Here's what one of the people nominating the term had to say: "Men don't need another disgusting-sounding word thrown into the vocabulary to describe something they do…You're just taking too much room on this train seat, be a little more polite..." -- Carrie Hansen, Caledonia, Mich.
6. Secret Sauce
Here's a word that's misused so often that now we are confused what it refers to!
According to the Oxford Dictionary, 'secret sauce' refers to a special feature or technique kept secret by an organisation and regarded as being the chief factor in its success.
However few know that secret sauce was a term coined by San Diego based restaurant Jack in the Box for one for their special sauces.
Today it is no longer about the secret concoction of messy goodness. Instead it is a term for 'success'!
Here's what you'll probably hear in a classroom… 'The professor shared the secret sauce to a company's success.'
We're still wondering when did secret sauce stop being about the sauce?
7. Price Point
It refers to the retail price of a product.
When you can manage with one word why have two, right?
There's a pressing need to get this word banned soon.
One person who nominated the word complained: "This industry buzzword has slipped into usage in news reporting and now that they have started, they can't seem to stop using it."
In fact, presser (n.) stands for a person whose occupation is pressing or ironing clothes in a laundry.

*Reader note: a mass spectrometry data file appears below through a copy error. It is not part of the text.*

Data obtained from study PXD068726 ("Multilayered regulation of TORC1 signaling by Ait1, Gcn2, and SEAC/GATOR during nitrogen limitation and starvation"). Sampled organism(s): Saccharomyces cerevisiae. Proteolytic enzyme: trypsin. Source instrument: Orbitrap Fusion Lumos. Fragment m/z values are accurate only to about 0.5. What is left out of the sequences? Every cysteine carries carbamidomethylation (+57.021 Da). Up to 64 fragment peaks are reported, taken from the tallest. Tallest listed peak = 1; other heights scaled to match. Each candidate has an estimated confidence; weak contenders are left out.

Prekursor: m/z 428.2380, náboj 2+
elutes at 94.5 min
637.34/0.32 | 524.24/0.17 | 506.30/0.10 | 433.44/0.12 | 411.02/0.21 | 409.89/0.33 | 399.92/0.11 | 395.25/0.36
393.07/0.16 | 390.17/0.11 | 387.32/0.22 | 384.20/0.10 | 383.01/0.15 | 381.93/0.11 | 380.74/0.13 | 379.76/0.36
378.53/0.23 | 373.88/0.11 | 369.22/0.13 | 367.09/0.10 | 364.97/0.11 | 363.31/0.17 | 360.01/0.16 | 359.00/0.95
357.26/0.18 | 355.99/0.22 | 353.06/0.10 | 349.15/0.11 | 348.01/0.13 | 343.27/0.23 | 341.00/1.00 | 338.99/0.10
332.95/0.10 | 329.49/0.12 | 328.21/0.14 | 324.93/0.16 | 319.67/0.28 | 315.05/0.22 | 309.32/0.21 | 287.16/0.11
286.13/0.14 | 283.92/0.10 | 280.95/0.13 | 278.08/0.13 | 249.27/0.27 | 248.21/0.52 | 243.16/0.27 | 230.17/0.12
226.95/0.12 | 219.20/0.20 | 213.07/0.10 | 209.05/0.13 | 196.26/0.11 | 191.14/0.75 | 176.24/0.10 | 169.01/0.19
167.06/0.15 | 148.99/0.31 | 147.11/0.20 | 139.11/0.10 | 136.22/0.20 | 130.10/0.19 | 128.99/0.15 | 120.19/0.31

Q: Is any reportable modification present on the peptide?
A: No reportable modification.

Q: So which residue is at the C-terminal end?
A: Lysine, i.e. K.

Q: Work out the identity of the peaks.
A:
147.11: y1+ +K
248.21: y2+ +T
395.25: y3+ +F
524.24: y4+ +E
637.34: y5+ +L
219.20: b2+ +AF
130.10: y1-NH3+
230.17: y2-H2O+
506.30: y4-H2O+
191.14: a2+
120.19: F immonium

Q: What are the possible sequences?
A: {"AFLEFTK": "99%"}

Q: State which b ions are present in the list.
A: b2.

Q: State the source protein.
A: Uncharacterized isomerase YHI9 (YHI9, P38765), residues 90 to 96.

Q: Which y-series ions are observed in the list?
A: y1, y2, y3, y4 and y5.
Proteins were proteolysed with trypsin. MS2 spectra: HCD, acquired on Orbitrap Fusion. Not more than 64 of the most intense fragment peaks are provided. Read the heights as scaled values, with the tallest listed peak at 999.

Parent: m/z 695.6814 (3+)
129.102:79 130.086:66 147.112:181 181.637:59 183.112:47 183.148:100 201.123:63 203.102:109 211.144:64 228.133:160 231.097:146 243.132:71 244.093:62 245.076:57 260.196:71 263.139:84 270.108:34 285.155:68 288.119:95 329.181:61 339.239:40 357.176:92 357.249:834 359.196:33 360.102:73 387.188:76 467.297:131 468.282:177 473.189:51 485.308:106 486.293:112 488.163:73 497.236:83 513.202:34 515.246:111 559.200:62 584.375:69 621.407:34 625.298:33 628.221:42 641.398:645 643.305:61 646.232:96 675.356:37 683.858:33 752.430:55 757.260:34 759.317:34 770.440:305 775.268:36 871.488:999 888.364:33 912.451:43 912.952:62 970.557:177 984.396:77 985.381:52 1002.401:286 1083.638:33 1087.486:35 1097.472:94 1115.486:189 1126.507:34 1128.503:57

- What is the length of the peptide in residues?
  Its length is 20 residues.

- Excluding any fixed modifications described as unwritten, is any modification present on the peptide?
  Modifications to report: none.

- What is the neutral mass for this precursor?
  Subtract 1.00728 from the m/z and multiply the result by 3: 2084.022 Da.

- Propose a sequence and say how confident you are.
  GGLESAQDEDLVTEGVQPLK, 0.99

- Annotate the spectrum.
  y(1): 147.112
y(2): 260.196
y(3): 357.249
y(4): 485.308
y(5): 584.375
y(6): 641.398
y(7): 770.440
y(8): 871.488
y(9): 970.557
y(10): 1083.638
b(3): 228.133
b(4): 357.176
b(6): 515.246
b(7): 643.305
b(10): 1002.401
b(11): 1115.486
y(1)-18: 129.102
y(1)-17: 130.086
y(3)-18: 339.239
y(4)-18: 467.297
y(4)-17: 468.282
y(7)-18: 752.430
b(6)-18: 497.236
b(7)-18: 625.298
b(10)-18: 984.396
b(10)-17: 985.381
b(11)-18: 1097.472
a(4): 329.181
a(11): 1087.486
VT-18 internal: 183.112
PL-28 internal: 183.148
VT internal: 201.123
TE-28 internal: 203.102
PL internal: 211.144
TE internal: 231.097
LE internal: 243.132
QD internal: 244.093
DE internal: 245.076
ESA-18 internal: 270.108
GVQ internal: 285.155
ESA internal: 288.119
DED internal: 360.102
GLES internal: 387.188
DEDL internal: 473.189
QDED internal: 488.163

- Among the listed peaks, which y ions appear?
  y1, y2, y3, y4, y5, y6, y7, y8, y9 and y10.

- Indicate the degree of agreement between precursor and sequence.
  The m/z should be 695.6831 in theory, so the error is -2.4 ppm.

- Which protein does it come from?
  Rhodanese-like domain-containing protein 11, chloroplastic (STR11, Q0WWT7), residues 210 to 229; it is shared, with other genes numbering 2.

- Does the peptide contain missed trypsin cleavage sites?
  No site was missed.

Now that's confusing, isn't it?
9. Walk it back
When you 'walk something back' it means to retract a statement or reverse an action.
The R.E.M's song that popularised it released in 2011.
It's high time 'walk it back' retires.
You need to understand that not every issue is as 'problematic' as it is portrayed to be.
Very often the word was used out of context too.
'She is quite a problematic person.'
'Her problematic nature gets in the way of her friendship.'
'I have such an online shopping problem, it is so out of control. I imagine this is what being addicted to heroin is like #problematic.'
'It's officially Christmas and I'm still not finished Christmas shopping. #problematic'
Wasn't it a good idea to ban this word, after all?
We hope this word goes up in smoke soon.
Vape refers to the act of smoking e-cigarettes.
12. Stake holder
Someone please ask news channel reporters how can someone without a stake in something (especially business) be a stakeholder?
Nowadays even customers and clients are referred to as stakeholders on National TV!
Talk of exploiting a word.
All you sports fans would have heard this word used over and over again, right?
According to Dictionary.com it refers to the physical attributes of a person, when overdeveloped or overemphasised. It could also mean preoccupation with one's body.
'There's a lot of physicality involved.'
'Rafa, the brute physicality on the court.'
'Serena Williams highlighted her physicality in the game.'
Sounds pretty intimidating rather than inspiring, doesn't it?
Often used to describe an athlete, maybe it's time a new word got coined.